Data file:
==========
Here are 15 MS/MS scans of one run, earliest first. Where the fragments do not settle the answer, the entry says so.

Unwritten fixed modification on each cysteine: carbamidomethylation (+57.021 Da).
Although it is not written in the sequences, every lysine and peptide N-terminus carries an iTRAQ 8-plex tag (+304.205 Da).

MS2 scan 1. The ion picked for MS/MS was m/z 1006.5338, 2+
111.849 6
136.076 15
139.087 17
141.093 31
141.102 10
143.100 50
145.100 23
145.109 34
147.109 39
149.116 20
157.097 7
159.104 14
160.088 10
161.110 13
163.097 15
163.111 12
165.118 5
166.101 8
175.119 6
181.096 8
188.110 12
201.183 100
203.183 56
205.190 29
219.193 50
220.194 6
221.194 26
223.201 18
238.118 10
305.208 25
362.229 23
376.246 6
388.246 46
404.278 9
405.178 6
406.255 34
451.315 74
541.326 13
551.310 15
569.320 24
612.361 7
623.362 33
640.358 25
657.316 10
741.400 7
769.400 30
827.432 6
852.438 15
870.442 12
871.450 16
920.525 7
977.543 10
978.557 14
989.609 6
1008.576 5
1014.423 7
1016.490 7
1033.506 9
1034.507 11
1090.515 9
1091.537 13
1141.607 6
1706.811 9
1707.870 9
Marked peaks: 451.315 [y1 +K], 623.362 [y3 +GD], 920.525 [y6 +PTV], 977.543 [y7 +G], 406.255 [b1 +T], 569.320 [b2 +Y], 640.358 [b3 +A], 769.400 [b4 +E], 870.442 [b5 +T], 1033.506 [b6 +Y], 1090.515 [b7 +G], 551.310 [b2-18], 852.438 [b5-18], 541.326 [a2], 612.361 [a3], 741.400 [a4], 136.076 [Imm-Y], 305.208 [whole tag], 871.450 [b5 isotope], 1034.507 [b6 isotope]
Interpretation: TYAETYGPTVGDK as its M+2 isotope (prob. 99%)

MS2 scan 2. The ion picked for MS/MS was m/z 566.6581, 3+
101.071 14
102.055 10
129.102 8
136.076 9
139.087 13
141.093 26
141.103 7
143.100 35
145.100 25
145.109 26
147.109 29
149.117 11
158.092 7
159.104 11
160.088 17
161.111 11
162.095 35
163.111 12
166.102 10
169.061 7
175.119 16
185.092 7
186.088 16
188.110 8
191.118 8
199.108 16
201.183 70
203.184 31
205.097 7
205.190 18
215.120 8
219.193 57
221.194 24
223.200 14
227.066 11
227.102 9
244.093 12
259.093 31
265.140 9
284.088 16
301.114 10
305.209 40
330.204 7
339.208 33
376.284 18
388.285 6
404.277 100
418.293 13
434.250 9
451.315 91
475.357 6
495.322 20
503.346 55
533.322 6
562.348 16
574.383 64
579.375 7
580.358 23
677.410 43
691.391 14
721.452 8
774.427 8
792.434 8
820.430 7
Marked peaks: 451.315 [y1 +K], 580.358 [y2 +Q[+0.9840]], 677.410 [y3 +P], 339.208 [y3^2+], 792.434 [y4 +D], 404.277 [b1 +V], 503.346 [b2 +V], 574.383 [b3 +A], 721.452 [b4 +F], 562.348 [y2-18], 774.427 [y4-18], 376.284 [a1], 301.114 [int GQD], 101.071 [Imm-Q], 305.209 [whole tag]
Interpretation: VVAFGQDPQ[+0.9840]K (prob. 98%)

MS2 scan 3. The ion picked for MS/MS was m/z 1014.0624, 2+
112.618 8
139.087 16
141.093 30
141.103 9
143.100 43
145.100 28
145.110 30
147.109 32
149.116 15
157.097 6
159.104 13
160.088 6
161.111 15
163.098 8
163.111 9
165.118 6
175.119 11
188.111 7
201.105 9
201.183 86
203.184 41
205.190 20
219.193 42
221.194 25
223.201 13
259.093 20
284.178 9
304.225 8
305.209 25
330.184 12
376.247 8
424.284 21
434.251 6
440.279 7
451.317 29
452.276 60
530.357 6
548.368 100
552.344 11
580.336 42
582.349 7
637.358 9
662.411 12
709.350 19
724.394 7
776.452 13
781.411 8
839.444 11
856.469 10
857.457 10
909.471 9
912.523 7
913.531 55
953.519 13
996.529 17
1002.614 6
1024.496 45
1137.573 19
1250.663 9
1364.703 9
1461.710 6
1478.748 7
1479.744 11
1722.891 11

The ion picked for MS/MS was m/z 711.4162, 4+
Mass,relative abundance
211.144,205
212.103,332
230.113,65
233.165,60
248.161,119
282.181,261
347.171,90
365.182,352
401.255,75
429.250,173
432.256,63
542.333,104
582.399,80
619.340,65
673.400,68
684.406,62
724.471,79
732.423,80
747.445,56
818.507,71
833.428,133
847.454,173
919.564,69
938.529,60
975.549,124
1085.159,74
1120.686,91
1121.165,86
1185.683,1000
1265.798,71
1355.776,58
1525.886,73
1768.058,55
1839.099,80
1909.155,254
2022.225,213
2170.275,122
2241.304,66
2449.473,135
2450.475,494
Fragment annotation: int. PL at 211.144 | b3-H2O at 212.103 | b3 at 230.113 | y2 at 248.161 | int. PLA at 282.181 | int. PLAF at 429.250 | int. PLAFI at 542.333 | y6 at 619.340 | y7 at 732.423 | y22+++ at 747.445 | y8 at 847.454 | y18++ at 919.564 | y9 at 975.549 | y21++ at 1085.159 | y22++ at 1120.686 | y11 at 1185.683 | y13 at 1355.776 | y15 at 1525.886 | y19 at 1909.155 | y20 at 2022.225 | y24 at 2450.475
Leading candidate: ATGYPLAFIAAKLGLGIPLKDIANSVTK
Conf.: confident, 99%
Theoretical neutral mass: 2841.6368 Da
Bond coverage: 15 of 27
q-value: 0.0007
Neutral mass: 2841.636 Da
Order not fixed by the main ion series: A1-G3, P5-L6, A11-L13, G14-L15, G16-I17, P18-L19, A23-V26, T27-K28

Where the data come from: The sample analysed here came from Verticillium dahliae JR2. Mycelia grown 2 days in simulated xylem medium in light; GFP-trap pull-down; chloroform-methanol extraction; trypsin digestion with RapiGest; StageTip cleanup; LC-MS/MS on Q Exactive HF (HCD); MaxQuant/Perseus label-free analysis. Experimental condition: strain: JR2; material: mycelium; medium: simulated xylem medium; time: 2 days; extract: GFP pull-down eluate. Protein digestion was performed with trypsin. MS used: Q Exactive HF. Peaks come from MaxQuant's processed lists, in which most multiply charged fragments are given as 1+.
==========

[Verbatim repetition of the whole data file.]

Here are 15 MS/MS scans of one run, earliest first. Where the fragments do not settle the answer, the entry says so.

Unwritten fixed modification on each cysteine: carbamidomethylation (+57.021 Da).
Although it is not written in the sequences, every lysine and peptide N-terminus carries an iTRAQ 8-plex tag (+304.205 Da).

MS2 scan 1. The ion picked for MS/MS was m/z 1006.5338, 2+
111.849 6
136.076 15
139.087 17
141.093 31
141.102 10
143.100 50
145.100 23
145.109 34
147.109 39
149.116 20
157.097 7
159.104 14
160.088 10
161.110 13
163.097 15
163.111 12
165.118 5
166.101 8
175.119 6
181.096 8
188.110 12
201.183 100
203.183 56
205.190 29
219.193 50
220.194 6
221.194 26
223.201 18
238.118 10
305.208 25
362.229 23
376.246 6
388.246 46
404.278 9
405.178 6
406.255 34
451.315 74
541.326 13
551.310 15
569.320 24
612.361 7
623.362 33
640.358 25
657.316 10
741.400 7
769.400 30
827.432 6
852.438 15
870.442 12
871.450 16
920.525 7
977.543 10
978.557 14
989.609 6
1008.576 5
1014.423 7
1016.490 7
1033.506 9
1034.507 11
1090.515 9
1091.537 13
1141.607 6
1706.811 9
1707.870 9
Marked peaks: 451.315 [y1 +K], 623.362 [y3 +GD], 920.525 [y6 +PTV], 977.543 [y7 +G], 406.255 [b1 +T], 569.320 [b2 +Y], 640.358 [b3 +A], 769.400 [b4 +E], 870.442 [b5 +T], 1033.506 [b6 +Y], 1090.515 [b7 +G], 551.310 [b2-18], 852.438 [b5-18], 541.326 [a2], 612.361 [a3], 741.400 [a4], 136.076 [Imm-Y], 305.208 [whole tag], 871.450 [b5 isotope], 1034.507 [b6 isotope]
Interpretation: TYAETYGPTVGDK as its M+2 isotope (prob. 99%)

MS2 scan 2. The ion picked for MS/MS was m/z 566.6581, 3+
101.071 14
102.055 10
129.102 8
136.076 9
139.087 13
141.093 26
141.103 7
143.100 35
145.100 25
145.109 26
147.109 29
149.117 11
158.092 7
159.104 11
160.088 17
161.111 11
162.095 35
163.111 12
166.102 10
169.061 7
175.119 16
185.092 7
186.088 16
188.110 8
191.118 8
199.108 16
201.183 70
203.184 31
205.097 7
205.190 18
215.120 8
219.193 57
221.194 24
223.200 14
227.066 11
227.102 9
244.093 12
259.093 31
265.140 9
284.088 16
301.114 10
305.209 40
330.204 7
339.208 33
376.284 18
388.285 6
404.277 100
418.293 13
434.250 9
451.315 91
475.357 6
495.322 20
503.346 55
533.322 6
562.348 16
574.383 64
579.375 7
580.358 23
677.410 43
691.391 14
721.452 8
774.427 8
792.434 8
820.430 7
Marked peaks: 451.315 [y1 +K], 580.358 [y2 +Q[+0.9840]], 677.410 [y3 +P], 339.208 [y3^2+], 792.434 [y4 +D], 404.277 [b1 +V], 503.346 [b2 +V], 574.383 [b3 +A], 721.452 [b4 +F], 562.348 [y2-18], 774.427 [y4-18], 376.284 [a1], 301.114 [int GQD], 101.071 [Imm-Q], 305.209 [whole tag]
Interpretation: VVAFGQDPQ[+0.9840]K (prob. 98%)

MS2 scan 3. The ion picked for MS/MS was m/z 1014.0624, 2+
112.618 8
139.087 16
141.093 30
141.103 9
143.100 43
145.100 28
145.110 30
147.109 32
149.116 15
157.097 6
159.104 13
160.088 6
161.111 15
163.098 8
163.111 9
165.118 6
175.119 11
188.111 7
201.105 9
201.183 86
203.184 41
205.190 20
219.193 42
221.194 25
223.201 13
259.093 20
284.178 9
304.225 8
305.209 25
330.184 12
376.247 8
424.284 21
434.251 6
440.279 7
451.317 29
452.276 60
530.357 6
548.368 100
552.344 11
580.336 42
582.349 7
637.358 9
662.411 12
709.350 19
724.394 7
776.452 13
781.411 8
839.444 11
856.469 10
857.457 10
909.471 9
912.523 7
913.531 55
953.519 13
996.529 17
1002.614 6
1024.496 45
1137.573 19
1250.663 9
1364.703 9
1461.710 6
1478.748 7
1479.744 11
1722.891 11

The ion picked for MS/MS was m/z 711.4162, 4+
Mass,relative abundance
211.144,205
212.103,332
230.113,65
233.165,60
248.161,119
282.181,261
347.171,90
365.182,352
401.255,75
429.250,173
432.256,63
542.333,104
582.399,80
619.340,65
673.400,68
684.406,62
724.471,79
732.423,80
747.445,56
818.507,71
833.428,133
847.454,173
919.564,69
938.529,60
975.549,124
1085.159,74
1120.686,91
1121.165,86
1185.683,1000
1265.798,71
1355.776,58
1525.886,73
1768.058,55
1839.099,80
1909.155,254
2022.225,213
2170.275,122
2241.304,66
2449.473,135
2450.475,494
Fragment annotation: int. PL at 211.144 | b3-H2O at 212.103 | b3 at 230.113 | y2 at 248.161 | int. PLA at 282.181 | int. PLAF at 429.250 | int. PLAFI at 542.333 | y6 at 619.340 | y7 at 732.423 | y22+++ at 747.445 | y8 at 847.454 | y18++ at 919.564 | y9 at 975.549 | y21++ at 1085.159 | y22++ at 1120.686 | y11 at 1185.683 | y13 at 1355.776 | y15 at 1525.886 | y19 at 1909.155 | y20 at 2022.225 | y24 at 2450.475
Leading candidate: ATGYPLAFIAAKLGLGIPLKDIANSVTK
Conf.: confident, 99%
Theoretical neutral mass: 2841.6368 Da
Bond coverage: 15 of 27
q-value: 0.0007
Neutral mass: 2841.636 Da
Order not fixed by the main ion series: A1-G3, P5-L6, A11-L13, G14-L15, G16-I17, P18-L19, A23-V26, T27-K28

Where the data come from: The sample analysed here came from Verticillium dahliae JR2. Mycelia grown 2 days in simulated xylem medium in light; GFP-trap pull-down; chloroform-methanol extraction; trypsin digestion with RapiGest; StageTip cleanup; LC-MS/MS on Q Exactive HF (HCD); MaxQuant/Perseus label-free analysis. Experimental condition: strain: JR2; material: mycelium; medium: simulated xylem medium; time: 2 days; extract: GFP pull-down eluate. Protein digestion was performed with trypsin. MS used: Q Exactive HF. Peaks come from MaxQuant's processed lists, in which most multiply charged fragments are given as 1+.